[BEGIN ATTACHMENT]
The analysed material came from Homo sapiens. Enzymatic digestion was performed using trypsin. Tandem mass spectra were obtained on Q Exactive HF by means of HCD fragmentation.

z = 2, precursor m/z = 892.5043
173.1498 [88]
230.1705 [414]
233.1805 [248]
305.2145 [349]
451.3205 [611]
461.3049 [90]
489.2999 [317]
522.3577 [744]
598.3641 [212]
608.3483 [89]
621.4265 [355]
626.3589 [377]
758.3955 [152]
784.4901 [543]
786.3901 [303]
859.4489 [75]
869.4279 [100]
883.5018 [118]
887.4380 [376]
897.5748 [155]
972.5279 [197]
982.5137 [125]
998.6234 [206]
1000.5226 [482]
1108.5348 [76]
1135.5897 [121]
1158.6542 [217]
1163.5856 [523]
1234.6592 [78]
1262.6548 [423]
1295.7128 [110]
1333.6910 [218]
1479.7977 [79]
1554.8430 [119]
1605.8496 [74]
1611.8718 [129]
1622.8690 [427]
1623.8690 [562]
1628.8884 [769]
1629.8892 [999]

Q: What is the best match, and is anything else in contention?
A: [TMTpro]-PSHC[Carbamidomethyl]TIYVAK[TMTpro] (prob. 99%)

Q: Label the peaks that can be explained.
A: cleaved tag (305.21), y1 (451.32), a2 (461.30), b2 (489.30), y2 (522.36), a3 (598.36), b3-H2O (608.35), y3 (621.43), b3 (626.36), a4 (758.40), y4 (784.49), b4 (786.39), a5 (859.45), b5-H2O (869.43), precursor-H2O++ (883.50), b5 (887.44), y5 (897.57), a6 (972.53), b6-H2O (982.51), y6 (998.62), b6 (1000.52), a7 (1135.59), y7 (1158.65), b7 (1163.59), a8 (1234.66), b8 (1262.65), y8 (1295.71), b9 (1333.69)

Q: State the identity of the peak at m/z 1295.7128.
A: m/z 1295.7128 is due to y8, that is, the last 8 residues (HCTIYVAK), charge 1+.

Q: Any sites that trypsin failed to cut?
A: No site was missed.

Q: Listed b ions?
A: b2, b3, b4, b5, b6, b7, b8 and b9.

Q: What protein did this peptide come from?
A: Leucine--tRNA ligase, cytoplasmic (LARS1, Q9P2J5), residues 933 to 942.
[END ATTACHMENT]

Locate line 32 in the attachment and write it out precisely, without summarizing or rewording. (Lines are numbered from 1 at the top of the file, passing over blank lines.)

1262.6548 [423]